“No, I guess it wouldn’t,” Declan said. “You got my wallet without me noticing. That’s no small feat –”
“That was child’s play,” Stray told him.
“I’ve caught people trying to pickpocket me before.”
“Amateurs,” Stray scoffed.
“They were older than you.”
“Older doesn’t necessarily mean more experienced.”
“Touché,” Declan said, looking delighted for some reason. He picked up the spatula again and began removing the pancakes from the griddle, stacking them on a plate. When he was finished, he tossed the spatula into the sink and handed the plate to Stray with one hand, unplugging the griddle with the other.
“These are all for me?” Stray asked warily.
“Yes. Too much?”
“No. It’s fine,” Stray said and sat down at the kitchen table, at the spot that had become his usual place. A napkin, fork, and knife had been set out, along with an empty glass. Stray glanced at Declan to make sure his housemate had no objections to him sitting there, then filled his glass with milk from the jug on the table.
“Help yourself to the butter and syrup,” Declan said when Stray picked up his fork to start eating without bothering to add anything to his pancakes.
Stray put down his fork and picked up a maple leaf-shaped bottle. He glanced at Declan again, then poured a bit overtop his stack of pancakes, until he saw a scowl cross Declan’s face.
“You’ve never eaten pancakes before.”
“No,” Declan said quickly. “It’s fine. It’s just, the best way to eat them is like this.”
He lifted all the pancakes except the bottom of one the stack, and poured syrup over it. Then he let the next one in the stack fall and poured syrup over it as well, repeating the process until he’d doused every pancake in the stack. Then he topped it all with a square of butter, which began to melt the moment it made contact with the pancakes.
“Well, go on,” Declan said when Stray just stared at him. “Try them.”
The pancakes were ridiculously good. Fluffy, buttery, filling, and soaked in sweetness – Stray practically inhaled his stack. Part of him kept waiting for Declan to make some sneering comment about his table manners, which were lacking at the best of times and akin to a wolf’s when he was really hungry, or was given something really delicious. Thankfully, Declan didn’t say anything, though he certainly noticed. An arched eyebrow was his only reaction before he turned away to wash the griddle.
Thomas, one of the two adults who lived at the sanctuary, entered as Stray was licking the remaining syrup off his plate.
“Good, you’re up,” he said, giving a friendly smile when he saw Stray. “Change of plans for today. We’re going on a road trip.”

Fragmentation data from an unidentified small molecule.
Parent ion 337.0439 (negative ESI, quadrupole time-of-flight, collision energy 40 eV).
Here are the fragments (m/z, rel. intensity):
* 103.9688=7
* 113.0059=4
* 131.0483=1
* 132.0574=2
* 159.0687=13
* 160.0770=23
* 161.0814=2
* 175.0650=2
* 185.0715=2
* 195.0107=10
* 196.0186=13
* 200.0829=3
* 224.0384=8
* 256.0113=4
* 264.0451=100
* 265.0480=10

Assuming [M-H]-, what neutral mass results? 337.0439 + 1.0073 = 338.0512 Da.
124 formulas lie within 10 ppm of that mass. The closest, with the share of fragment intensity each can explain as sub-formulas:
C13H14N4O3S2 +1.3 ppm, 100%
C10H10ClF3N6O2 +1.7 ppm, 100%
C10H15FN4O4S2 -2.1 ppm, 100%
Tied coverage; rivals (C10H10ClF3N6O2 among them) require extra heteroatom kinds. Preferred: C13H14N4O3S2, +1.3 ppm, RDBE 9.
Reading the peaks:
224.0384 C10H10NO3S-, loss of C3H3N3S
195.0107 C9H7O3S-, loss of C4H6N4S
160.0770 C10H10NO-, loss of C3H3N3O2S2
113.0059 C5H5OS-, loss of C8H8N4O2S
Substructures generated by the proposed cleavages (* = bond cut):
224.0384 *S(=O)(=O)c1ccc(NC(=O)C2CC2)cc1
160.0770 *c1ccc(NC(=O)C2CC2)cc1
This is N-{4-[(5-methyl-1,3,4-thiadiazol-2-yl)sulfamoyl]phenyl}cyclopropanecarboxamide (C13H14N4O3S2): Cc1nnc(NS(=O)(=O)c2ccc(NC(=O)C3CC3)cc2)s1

“Declan told me,” Stray said.
“I would have told you all last night, if you hadn’t disappeared,” Thomas said, his gaze darkening. “Of course, I know running off wasn’t your idea. Declan told me about that too.”
“About all of it?” Stray asked.
“All of it that he deemed relevant,” Thomas said. “He usually knows a bit more than everyone else about any given situation, but keeps it to himself. He likes to feel superior.”
“I am superior,” Declan said. “Never forget it.”
“He told me how you wouldn’t kill Kelpie, if that’s what you were worried about,” Thomas said, ignoring Declan. “It’s all right, Stray. You don’t have to worry about us throwing you out over that.”
“Is it really all right?” Stray asked. “Everyone else here kills the Eldritch.”
“Everyone else here has known what they were for years – well, only about one year in Blaire’s case. Still, everyone else here has a good reason to hate the Eldritch, and has been hating them for awhile. In time, after you learn more about them, you may change your mind about killing them,” Thomas said. “But if you don’t, it is all right. We won’t make you kill them, and we won’t get rid of you for not wanting to. You have a home here, if you want it.”
Stray shifted uncomfortably, unsure how to respond to that.
“Say you want it, Stray,” Declan chimed in. “It’ll be fun – like a slumber party every night! Just say you’ll let me French braid your hair.”
“No,” Stray told him.
“Not even if I make you more pancakes?”
“Declan,” Thomas said between gritted teeth, “I’m being serious, here.”
Declan gave him a wide eyed stare. “So am I. Can’t you tell?”